Insight into the European Union’s policies and decision-making processes will be more important than ever after Brexit, as the UK seeks to influence and shape policy without a seat at the top table or a vote on key decisions.
And, with economies and governments across the continent looking at new ways of working following the coronavirus pandemic; policy, integration and trading relations will take centre stage for nations both inside and outside the union.
The Department for European and International Studies is renowned for its expertise on the European Union in the world and the global political economy, and the department also prides itself on taking a multi-disciplinary approach, embracing a broad understanding in its European Studies programme.
Christoph Meyer, professor of European and international politics, said: “European Studies as multi-disciplinary field of inquiry is about more than just the study of the European Union or European integration. It looks just as much at what happens within and across European states and regions, using a range of disciplinary angles. We have always embraced this broader understanding of European Studies.
“The EU due to its economic, regulatory, and, in key areas, also political convening power will remain highly important to the UK. Geography is destiny as the saying goes. Even outside the customs union and the single market, the UK will remain strongly affected in economic, security and environmental terms by what happens on the continent and the decisions taken in Brussels and national capitals.”
Magnus Ryner, professor of international political economy, said: “European studies at King’s is more than European Union studies. If your perspective is primarily centred around Britain, you will only have a limited understanding of Britain unless you study it in a broader European and global context. This entails, for instance, the study of comparative European studies, international relations and the cultural determinants of European national identities. Arguably Brexit is only one chapter in this story that spans at least two millennia.
“While being a member of the European Union, Britain’s engagement with the other member states took place through the highly regularised patterns of EU governance. Brexit entails a return to a more complex politics of traditional statecraft. This means that it is more important than ever to understand the politics, economics, culture - including language - and society of the main counterparts such as Germany, France and Spain.”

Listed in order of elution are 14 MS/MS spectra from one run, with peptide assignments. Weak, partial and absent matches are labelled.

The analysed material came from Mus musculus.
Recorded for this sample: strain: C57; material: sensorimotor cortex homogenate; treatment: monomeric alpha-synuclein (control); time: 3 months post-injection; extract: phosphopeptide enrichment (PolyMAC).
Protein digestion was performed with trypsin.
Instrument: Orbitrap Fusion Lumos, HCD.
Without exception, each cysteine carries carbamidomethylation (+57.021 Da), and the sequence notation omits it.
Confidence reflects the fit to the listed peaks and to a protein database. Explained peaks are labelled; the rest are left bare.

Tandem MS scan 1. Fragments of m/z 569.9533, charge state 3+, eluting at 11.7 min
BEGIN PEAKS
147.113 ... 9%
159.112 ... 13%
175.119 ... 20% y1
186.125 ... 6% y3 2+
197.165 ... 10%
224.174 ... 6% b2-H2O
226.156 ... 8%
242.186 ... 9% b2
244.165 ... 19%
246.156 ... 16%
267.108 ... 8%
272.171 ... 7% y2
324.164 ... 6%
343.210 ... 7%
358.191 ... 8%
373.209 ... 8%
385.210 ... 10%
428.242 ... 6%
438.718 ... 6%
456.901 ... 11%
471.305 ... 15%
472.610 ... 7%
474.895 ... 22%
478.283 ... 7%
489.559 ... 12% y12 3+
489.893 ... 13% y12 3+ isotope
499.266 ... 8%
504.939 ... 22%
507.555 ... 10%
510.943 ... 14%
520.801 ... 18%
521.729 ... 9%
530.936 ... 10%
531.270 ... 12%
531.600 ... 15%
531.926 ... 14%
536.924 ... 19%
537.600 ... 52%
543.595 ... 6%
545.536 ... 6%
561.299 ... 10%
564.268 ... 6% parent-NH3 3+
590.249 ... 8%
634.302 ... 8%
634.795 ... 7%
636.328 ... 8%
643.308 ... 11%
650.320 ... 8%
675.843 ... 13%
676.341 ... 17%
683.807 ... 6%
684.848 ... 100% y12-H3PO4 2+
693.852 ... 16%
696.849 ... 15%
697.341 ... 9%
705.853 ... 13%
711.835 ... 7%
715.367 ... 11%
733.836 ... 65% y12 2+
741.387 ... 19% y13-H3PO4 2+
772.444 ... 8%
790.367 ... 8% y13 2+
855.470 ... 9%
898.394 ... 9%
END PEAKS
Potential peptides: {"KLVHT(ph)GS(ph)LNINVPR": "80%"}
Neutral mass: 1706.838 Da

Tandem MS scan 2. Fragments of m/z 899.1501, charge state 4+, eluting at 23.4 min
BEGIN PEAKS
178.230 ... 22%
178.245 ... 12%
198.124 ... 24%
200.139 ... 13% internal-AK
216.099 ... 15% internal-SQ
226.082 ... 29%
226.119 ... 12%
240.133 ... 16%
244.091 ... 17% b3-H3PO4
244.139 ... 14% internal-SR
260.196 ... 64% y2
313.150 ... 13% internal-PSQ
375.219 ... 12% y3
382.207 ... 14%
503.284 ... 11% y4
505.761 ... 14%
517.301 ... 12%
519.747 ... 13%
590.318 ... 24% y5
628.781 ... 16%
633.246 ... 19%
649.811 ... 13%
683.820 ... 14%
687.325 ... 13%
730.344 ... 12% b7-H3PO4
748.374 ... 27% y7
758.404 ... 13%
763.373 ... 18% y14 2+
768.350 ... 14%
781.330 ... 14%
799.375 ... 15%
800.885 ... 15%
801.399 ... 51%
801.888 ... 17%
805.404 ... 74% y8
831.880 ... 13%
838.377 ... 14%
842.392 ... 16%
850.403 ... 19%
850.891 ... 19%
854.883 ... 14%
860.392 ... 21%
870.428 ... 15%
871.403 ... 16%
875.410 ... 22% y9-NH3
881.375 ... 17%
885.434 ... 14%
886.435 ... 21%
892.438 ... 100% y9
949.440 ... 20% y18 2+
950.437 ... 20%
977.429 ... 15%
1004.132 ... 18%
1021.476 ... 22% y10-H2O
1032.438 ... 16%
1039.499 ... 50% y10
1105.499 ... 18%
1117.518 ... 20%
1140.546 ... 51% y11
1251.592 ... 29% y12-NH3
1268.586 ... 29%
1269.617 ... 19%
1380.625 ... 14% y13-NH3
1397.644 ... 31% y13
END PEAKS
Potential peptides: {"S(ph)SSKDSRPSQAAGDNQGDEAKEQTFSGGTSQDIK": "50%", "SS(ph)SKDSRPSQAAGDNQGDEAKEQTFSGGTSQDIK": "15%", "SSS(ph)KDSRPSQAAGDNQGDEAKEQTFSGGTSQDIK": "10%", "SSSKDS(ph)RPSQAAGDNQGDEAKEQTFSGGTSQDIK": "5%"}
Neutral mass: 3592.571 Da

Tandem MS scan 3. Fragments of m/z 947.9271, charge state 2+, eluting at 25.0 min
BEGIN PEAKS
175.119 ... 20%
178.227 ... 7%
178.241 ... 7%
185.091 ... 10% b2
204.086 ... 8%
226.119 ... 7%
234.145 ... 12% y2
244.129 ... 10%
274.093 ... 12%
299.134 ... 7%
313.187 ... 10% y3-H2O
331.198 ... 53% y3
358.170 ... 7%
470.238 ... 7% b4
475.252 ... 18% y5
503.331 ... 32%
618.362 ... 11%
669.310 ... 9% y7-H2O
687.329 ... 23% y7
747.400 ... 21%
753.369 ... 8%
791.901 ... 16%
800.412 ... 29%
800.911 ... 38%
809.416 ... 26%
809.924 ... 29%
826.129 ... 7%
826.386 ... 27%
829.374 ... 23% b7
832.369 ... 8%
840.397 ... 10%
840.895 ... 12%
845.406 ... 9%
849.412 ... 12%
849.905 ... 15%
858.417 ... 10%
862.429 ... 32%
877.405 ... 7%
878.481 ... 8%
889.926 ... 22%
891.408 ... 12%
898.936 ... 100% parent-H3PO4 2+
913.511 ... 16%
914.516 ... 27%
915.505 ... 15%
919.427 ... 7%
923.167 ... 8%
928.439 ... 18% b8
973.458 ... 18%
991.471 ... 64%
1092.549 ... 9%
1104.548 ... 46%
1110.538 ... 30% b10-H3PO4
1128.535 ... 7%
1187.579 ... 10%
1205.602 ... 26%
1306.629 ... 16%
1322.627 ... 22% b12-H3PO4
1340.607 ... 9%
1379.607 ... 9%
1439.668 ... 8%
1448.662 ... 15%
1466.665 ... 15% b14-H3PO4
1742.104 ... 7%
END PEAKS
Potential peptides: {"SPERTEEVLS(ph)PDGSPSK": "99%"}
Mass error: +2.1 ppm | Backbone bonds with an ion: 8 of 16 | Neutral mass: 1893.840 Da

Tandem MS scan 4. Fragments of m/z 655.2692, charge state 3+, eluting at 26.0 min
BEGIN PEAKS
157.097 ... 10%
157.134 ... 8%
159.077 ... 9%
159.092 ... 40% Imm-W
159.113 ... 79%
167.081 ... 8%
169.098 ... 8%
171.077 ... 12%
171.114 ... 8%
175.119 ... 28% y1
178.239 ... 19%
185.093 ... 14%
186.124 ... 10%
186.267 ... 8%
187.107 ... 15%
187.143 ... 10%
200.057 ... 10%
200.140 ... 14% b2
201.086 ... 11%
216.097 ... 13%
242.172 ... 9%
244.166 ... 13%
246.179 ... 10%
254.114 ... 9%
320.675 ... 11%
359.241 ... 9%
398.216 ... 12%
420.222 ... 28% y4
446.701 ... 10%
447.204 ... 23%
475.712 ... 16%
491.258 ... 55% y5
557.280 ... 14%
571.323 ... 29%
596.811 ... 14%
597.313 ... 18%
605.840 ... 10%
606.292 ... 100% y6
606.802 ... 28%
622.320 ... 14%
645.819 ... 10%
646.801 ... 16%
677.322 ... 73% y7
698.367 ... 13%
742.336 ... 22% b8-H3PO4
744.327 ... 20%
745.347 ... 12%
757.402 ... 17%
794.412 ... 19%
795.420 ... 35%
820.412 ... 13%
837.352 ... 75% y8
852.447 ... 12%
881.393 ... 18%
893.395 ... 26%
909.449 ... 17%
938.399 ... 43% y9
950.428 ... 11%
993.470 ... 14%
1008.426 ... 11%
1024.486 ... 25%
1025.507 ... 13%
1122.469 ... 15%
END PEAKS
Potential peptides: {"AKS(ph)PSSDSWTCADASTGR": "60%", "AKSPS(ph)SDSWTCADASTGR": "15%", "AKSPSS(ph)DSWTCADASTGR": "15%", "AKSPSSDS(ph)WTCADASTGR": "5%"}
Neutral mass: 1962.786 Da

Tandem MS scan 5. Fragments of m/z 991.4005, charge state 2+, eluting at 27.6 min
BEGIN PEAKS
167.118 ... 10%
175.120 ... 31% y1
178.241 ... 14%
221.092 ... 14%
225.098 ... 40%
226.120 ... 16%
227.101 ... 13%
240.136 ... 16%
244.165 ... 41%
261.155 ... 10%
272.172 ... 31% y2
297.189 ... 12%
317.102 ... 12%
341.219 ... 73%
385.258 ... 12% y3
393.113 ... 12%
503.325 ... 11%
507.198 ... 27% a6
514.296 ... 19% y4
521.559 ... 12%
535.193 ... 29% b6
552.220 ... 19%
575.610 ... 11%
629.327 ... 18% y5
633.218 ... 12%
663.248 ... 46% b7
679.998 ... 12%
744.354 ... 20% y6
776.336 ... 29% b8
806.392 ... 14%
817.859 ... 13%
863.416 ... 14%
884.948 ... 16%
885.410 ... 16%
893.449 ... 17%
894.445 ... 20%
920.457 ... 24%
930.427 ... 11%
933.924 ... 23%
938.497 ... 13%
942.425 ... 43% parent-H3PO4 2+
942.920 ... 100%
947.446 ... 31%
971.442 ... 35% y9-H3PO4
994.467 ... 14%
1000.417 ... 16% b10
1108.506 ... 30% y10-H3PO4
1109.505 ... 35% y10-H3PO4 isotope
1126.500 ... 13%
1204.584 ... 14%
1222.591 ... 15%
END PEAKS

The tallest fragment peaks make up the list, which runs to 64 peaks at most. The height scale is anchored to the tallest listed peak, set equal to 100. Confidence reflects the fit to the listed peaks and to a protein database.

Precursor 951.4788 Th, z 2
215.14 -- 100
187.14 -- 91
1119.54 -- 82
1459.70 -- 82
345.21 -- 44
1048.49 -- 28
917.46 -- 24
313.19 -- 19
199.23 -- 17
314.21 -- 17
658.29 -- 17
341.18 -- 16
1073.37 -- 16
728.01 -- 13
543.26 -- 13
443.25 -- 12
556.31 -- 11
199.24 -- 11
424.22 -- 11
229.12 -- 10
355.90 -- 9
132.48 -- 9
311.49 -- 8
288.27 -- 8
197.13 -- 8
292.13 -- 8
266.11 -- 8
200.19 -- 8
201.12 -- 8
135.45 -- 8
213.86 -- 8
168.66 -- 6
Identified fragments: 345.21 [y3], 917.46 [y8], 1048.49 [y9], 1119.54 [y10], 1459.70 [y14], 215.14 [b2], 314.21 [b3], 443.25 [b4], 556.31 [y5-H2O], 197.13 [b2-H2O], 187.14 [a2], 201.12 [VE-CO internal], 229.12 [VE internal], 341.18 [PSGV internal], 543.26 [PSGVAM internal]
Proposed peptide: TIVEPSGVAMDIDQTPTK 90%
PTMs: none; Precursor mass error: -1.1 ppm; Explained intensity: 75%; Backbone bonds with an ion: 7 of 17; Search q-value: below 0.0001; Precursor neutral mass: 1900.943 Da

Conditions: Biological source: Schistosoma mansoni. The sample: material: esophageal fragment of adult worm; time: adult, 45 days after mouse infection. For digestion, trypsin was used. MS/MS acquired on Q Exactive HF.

Brexit entails a return to a more complex politics of traditional statecraft. This means that it is more important than ever to understand the politics, economics, culture - including language - and society of the main counterparts such as Germany, France and Spain– Professor Magnus Ryner
Dr Russell Foster, lecturer in British and European politics, said: “Brexit is just the beginning. Creating a new relationship between the United Kingdom and the European Union will take years, maybe decades. And that relationship will affect every part of British society. The EU will be the UK's biggest trading partner. The UK-EU relationship will have a major influence on economics, politics, law, society, and culture, from international treaties through to mobile roaming charges.
“Britain is leaving the EU, but the EU will be our closest partner throughout the 21st century. To understand this emerging relationship, we need to study Europe through politics, economics, sociology, law, history, geography, art, and diplomacy. A degree in European Studies will give you these skills.”
Find out more about the European Studies MA here.